October is drawing to a close, and National Novel Writing Month is upon us. Which means that some members of the Beatdown Brain Trust might be trying their hands at noveling, with the jaunty scarves artfully thrown over the shoulder and the good seat in the coffee shop and the endless Internet browsing loops and the WHAT DO YOU MEAN I HAVE TO WRITE SOMETHING? At some point you may find yourself creating a character who is a Lady.
Once upon a time I tried my hand at creating female characters. I assumed that my female characters would have the infinite variety of actual women, that not desiring them sexually would make me immune to drawing two-dimensional caricatures of femininity. And I failed. I failed abysmally. I failed by assuming that a lifetime spent reading fiction had prepared me to see women in stories as anything other than plot devices. Looking back, I can see how those sections of the work sagged as I created flimsy cardboard cutouts and expected them to do the work of fully-realized people. I worked at it for a long time. I have gotten better.
But luckily for you, The Rejectionist and I are here to school you in the various problems with female characters in the wordpapers of the mindstories, which are many. Enjoy!
REJECTIONIST: So! WHAT MAKES A DEVELOPED LADY CHARACTER, Garland? And I don’t mean boobies.
GARLAND: Oh, gee, I don’t know. She should have an internal life, apart from the ways she interacts with The Dudes? She should have her own goals and aspirations?
REJECTIONIST: You make it sound so simple! But clearly, it is not this simple, or else we would not have quite so many books about The Ladies and their endless quests for Shoes, also A Man To Marry!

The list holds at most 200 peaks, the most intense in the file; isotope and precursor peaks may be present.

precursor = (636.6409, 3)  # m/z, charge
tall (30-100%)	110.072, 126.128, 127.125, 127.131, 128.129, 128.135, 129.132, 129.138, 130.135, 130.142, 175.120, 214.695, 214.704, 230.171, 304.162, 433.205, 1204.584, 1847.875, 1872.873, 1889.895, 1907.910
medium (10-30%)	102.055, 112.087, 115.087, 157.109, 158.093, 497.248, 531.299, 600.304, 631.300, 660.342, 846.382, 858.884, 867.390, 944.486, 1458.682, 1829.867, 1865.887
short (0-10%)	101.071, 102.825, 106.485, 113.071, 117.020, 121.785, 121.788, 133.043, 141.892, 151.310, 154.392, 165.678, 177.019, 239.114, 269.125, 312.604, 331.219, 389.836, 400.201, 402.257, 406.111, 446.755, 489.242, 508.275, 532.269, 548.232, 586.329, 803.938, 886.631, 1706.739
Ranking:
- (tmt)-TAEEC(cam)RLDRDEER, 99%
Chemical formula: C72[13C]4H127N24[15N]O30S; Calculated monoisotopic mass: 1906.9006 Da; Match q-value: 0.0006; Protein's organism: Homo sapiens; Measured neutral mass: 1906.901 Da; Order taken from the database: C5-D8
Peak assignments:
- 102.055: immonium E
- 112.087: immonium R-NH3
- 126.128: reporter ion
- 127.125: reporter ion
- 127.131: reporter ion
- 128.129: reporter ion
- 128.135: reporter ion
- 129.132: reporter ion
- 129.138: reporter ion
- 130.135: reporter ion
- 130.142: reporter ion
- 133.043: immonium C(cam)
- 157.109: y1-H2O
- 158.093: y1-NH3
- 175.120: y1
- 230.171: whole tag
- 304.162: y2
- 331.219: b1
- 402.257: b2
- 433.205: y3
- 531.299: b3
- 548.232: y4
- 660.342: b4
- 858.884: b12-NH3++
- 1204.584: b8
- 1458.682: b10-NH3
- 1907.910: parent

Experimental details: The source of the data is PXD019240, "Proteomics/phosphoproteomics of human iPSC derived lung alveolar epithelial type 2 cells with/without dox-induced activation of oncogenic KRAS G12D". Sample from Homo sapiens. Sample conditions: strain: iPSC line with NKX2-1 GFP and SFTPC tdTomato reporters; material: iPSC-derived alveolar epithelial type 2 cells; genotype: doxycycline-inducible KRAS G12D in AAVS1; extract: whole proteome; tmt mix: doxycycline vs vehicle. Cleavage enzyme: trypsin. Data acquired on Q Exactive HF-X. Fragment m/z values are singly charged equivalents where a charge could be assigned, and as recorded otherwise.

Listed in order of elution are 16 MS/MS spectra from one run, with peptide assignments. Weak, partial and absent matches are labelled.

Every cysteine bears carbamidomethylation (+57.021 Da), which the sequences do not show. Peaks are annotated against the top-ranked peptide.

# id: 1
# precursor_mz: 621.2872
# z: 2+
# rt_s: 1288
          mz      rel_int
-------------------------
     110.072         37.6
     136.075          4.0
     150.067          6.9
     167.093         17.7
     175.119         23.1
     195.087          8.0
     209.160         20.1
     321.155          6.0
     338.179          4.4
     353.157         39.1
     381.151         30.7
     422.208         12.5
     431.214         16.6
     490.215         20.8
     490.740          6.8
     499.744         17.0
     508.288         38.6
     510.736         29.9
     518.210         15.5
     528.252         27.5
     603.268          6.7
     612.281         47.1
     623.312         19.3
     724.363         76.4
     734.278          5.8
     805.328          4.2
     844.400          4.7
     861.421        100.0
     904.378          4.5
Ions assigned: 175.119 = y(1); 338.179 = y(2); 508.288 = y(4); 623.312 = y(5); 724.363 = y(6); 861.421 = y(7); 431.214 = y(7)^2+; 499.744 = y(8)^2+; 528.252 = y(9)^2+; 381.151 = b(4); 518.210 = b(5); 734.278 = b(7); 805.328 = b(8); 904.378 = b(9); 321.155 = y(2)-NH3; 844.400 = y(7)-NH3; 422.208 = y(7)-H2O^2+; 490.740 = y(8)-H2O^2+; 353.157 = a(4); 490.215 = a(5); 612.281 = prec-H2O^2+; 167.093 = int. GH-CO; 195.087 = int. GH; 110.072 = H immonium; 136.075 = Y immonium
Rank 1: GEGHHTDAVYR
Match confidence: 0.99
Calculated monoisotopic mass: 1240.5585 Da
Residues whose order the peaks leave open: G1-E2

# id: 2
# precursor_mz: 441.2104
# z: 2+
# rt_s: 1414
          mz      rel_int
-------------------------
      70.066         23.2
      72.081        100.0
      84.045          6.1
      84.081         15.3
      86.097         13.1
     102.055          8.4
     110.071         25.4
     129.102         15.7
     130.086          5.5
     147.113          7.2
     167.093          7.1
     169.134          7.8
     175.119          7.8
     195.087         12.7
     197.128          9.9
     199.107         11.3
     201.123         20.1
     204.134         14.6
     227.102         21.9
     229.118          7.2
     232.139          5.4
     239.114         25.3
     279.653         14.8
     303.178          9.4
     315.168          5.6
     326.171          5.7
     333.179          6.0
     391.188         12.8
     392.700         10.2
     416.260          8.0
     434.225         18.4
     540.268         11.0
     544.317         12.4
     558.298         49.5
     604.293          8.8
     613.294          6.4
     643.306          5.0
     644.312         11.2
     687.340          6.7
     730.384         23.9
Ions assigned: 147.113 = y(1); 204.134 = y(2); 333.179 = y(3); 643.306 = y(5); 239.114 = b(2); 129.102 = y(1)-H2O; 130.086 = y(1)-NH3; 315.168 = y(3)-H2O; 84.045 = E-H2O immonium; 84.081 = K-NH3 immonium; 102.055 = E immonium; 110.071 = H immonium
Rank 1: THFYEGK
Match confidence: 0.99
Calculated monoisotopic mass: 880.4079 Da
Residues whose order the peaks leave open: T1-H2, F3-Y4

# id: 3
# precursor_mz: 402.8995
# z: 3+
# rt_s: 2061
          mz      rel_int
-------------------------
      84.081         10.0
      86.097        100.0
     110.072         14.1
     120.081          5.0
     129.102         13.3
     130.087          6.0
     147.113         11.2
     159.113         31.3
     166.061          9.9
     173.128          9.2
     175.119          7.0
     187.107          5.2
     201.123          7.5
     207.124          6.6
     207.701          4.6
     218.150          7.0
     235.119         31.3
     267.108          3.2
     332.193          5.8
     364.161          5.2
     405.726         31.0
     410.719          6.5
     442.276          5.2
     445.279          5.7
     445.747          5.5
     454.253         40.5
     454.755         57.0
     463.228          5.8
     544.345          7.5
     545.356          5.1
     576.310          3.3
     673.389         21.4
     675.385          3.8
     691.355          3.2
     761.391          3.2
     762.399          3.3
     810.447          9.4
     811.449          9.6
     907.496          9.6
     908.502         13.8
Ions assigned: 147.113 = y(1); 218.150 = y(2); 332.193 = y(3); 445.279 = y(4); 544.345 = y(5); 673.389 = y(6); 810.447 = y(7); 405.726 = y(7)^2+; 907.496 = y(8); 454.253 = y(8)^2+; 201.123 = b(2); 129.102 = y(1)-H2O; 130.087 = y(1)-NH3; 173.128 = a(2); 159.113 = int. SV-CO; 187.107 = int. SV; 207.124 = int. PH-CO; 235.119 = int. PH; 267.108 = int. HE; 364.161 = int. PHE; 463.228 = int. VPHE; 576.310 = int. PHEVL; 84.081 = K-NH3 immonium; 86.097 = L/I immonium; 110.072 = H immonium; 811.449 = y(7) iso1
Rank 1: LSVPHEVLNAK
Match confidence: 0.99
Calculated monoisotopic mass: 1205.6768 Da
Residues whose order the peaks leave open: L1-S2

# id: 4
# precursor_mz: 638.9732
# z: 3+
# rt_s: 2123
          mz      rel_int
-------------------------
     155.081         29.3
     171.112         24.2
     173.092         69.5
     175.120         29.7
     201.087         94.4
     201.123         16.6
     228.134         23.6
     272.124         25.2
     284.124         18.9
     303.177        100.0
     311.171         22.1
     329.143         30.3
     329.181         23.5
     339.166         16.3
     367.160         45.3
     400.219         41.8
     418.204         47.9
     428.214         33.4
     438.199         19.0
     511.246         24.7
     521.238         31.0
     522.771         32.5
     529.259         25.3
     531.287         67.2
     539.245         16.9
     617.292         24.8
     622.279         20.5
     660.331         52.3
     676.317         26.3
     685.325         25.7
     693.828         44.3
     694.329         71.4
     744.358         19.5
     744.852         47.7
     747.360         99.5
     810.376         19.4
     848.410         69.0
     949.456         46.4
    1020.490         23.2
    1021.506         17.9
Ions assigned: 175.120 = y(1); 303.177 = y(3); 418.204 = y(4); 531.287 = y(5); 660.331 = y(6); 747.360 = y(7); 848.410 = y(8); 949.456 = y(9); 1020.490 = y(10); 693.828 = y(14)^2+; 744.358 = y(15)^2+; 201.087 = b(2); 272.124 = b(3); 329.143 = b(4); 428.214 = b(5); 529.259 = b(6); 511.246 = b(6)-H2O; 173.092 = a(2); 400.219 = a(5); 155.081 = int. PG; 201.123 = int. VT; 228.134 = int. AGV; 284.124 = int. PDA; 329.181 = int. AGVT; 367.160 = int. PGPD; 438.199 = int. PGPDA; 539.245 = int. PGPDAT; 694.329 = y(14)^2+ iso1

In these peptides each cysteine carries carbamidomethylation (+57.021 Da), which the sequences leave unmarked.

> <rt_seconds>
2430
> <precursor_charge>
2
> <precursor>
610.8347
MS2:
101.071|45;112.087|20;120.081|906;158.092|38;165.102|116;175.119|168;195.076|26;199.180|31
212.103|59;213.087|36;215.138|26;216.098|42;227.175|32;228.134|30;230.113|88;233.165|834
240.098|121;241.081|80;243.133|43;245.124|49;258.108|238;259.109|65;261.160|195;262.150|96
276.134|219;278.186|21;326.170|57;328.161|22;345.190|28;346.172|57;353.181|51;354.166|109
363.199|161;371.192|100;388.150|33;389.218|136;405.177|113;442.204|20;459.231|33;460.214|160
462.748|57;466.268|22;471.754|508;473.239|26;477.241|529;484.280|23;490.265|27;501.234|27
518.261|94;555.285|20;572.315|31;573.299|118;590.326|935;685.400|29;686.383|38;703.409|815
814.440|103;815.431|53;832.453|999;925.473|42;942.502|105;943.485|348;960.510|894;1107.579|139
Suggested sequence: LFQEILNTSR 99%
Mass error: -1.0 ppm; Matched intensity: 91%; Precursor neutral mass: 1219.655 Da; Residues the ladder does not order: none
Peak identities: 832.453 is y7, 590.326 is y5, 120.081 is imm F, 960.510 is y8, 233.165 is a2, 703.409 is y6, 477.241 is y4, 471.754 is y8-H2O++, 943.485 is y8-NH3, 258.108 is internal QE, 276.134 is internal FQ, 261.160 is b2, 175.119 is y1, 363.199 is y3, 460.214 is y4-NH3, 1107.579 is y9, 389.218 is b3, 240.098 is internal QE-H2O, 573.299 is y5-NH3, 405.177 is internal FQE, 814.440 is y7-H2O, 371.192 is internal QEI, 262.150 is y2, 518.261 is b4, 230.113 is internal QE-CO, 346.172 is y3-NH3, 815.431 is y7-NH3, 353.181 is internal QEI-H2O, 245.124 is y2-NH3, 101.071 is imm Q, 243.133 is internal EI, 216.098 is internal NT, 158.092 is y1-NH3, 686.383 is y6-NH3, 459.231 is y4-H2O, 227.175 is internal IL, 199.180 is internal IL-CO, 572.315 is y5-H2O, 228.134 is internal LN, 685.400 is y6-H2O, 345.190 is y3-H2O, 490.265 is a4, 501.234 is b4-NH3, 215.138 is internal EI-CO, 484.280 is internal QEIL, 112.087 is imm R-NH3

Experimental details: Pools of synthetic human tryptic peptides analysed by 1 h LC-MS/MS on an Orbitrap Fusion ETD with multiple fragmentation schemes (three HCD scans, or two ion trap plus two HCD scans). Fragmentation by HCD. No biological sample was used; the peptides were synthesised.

GARLAND: Clearly Ladies are only really important and alive in the years after they get breasts and before they get married. After that they just become the mother of the male protagonist, baking pies and giving advice.
REJECTIONIST: Or else, in this modern era, they fight international crimes while looking super sexy all the time, and are defined by their inability to have meaningful relationships with other human beings. Other than lots and lots of hot hot sex, throughout which their hair never gets mussed and they never develop anything so unsightly as emotional attachments. Which is, you know, super feminist. You can tell the feminism of a book by the number of dudes who want to have sex with the hot empowered lady character.
GARLAND: Because no matter how little institutional power women have, they’ve always got that vagina to fall back on. THE VAGINA! IT’S LIKE A BUSINESS MINOR!
REJECTIONIST: THE VAGINA TAKES US PLACES, it truly does. And yet somehow, despite this panoply of fictive options, I feel strangely limited when reading a lot of modern novels that have ladies in them.
GARLAND: I’ve read so many books about Men who live their lives apart from the rest of society, walking the streets at night, staying in their little apartments, FACING THE EXISTENTIAL DESPAIR OF THE HUMAN CONDITION. But I’ve never read a book like that with a female protagonist. It seems like female characters aren’t just limited by the depth of their character, but also by the questions they are allowed to interrogate.
REJECTIONIST: Well, ladies don’t have very deep thoughts. They get so distracted with their baking. But I think even if a novel does have ladies interrogating the existential condition etc., it gets received as being a novel about that lady doing lady-things. If a novel has a man pondering the same questions, it is a great work of transcendent genius. Because ladies have Emotions, whereas men have Insights.
GARLAND: One thing that I utterly hate that reinforces this idea is that scene that crops up quite a lot where the male character realizes that a female character has an internal life of her own, and he’s blown away by this startling revelation, his world is turned upside down, etc. And we, the readers, are supposed to be very proud of the author for having realized that Ladies are people too, even when they aren’t baking or having sex.